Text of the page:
A desperate and largely unknown humanitarian crisis is deteriorating in the Lake Chad Basin region of West Africa, forcing millions of people to flee their homes and leaving millions more in need of humanitarian assistance. Oxfam is providing life-saving support but help is urgently needed to prevent the crisis turning into a catastrophe.
With 13 million people affected by the drought across East Africa and with the UN suggesting that 750,000 people could be at risk of death in Somalia in the next few months, it’s easy to end up fatalistic about the issues. However, a group of NGOs including Oxfam, Save the Children and ONE have released A Charter to End Extreme Hunger which sets out actions governments and leaders should take to address the underlying causes of this crisis.
We are asking governments to do address the following issues:
• Responding early: the current crisis in East Africa was predicted months in advance, yet warnings were largely unheeded. Early warnings must result in early action to prevent a repeat of the tragedy playing out in East Africa.
• Supporting local food production: supporting local, small-scale farmers and livestock owners is one of the best ways to protect against hunger crises and guard against a changing climate and soaring food prices. Governments must make sure that local food producers are supported to protect against price and environmental shocks.
• Making food affordable: spiralling food and oil prices have complicated the current crises, leaving thousands of people unable to afford basic foods. Governments must create emergency food reserves that are available to the people who need them and limit the use of food export bans to prevent spikes in food prices.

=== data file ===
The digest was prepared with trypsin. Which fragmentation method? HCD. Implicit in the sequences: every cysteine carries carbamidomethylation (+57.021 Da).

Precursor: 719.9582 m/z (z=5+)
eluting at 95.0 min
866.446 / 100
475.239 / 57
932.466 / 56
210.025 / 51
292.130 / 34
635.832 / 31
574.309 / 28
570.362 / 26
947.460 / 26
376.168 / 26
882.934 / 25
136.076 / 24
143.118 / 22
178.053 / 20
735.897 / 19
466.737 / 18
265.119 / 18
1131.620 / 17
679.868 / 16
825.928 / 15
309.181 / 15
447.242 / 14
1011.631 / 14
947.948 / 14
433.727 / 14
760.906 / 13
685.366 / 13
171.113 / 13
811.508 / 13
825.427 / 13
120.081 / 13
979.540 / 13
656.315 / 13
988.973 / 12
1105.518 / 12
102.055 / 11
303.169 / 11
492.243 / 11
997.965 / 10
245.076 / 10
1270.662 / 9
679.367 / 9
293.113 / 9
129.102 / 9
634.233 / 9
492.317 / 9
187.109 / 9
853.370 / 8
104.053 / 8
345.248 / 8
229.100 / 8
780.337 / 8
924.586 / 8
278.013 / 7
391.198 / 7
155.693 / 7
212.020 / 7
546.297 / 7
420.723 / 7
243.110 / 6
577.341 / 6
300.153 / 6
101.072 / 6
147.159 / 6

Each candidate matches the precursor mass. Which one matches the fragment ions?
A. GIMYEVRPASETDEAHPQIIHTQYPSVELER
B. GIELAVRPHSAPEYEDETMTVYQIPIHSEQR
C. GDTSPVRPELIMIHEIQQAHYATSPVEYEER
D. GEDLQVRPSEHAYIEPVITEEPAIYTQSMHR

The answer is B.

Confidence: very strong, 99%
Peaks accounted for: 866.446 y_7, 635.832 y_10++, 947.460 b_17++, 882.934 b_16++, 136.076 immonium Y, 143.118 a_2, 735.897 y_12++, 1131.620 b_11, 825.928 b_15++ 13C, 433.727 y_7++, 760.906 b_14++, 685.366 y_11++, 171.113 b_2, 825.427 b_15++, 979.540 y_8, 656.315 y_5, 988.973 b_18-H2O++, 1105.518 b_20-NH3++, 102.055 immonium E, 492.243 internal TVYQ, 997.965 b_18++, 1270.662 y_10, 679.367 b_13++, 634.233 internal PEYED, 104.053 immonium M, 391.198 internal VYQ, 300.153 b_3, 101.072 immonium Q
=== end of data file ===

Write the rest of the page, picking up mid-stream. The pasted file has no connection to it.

• Protecting the poorest and most vulnerable: millions of people around the world live on the edge of survival. Governments should build social safety nets and invest fairly to ensure the poorest sections of society enjoy the same protections and services as the richest.
• Reducing armed conflict: violence is one of the principal causes of mass starvation. Governments must commit to allowing and providing access for humanitarian aid to regions where conflict is hampering development. They also need to engage in vigorous diplomacy to help end conflict and reduce armed violence. Without this it is hard.
If this programme was put in place, we would see far fewer people suffering when droughts come and go and there is a good chance we could avoid the levels of death that causes the UN to designate a “famine.”
Bridging the gap between rhetoric and action
The sad thing is many governments across the world have already committed to many policies, frameworks and declarations which are supposed to deal with these issues. But as always there is a big gap between rhetoric and action. In the region, initiatives launched after previous hunger crises that provide extra help to the most vulnerable so that they are able to cope when food is scarce, have proved with action you can save thousands of lives in the current crisis. But we still face an enormous problem in East Africa.
On Saturday Raila Odinga Prime Minister of Kenya became the first world leader to endorse the Charter to End Extreme Hunger. At the press conference, he was flanked by Valerie Amos head of the UN Office for the Coordination of Humanitarian Affairs and Sir Bob Geldof along with Michael Elliot from the One campaign. As he signed the Charter Odinga said “We should never allow people to starve, sometimes to death, because of famine which is preventable,” and confirmed his "strong support for a global initiative that could help in breaking the cycle of drought and famine that periodically devastes the Horn of Africa." We hope that other governments and heads of state will now follow suit and show the leadership the world needs to break this cycle.
Indeed, although Sir Bob "doesn't do Charters" he set it in contrast to the "grotesque horror to what is happening in Horn of Africa" and said it was alarming that "this massive human problem is being ignored." In that context he said the UN, AU and EU should all adopt the Charter "and move forward immediately because the cost is negligible to ensure the safety of the citizens of Somalia, Kenya and Ethiopia."We want world leaders to endorse this Charter and take forward the changes to ensure that this level of suffering will not happen again.
Download the Charter to End Extreme Hunger (pdf, 14kb)
Read more about Oxfam's humanitarian response to the East Africa food crisis
UN Webcast: Raila Odinga Prime Minister of Kenya becomes the first world leader to endorse the Charter to End Extreme Hunger: